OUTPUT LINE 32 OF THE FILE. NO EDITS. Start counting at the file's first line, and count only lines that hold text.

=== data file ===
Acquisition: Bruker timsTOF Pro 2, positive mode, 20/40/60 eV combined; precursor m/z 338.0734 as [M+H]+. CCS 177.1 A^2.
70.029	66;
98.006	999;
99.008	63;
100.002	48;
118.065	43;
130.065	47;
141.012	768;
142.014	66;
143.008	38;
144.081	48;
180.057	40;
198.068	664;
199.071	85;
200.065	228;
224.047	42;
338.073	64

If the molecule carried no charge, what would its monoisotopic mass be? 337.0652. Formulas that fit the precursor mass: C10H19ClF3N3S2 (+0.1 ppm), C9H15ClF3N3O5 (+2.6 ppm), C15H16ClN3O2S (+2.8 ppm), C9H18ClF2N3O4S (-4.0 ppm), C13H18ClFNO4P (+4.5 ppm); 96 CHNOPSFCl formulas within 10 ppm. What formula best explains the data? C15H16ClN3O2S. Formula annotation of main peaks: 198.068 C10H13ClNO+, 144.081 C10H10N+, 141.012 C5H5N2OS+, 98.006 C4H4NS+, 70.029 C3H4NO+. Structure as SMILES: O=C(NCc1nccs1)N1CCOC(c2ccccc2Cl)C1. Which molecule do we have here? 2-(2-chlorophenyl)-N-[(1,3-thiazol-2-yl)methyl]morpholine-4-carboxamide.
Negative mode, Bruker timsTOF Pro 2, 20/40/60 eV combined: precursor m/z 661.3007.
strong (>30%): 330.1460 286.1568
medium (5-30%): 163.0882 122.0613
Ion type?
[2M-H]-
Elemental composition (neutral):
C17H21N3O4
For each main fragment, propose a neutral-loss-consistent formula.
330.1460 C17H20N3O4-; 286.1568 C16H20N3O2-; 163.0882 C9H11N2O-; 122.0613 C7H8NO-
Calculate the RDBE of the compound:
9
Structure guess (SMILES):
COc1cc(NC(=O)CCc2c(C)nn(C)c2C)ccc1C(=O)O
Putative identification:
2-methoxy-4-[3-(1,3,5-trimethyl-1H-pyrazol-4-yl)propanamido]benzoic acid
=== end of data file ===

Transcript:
Putative identification: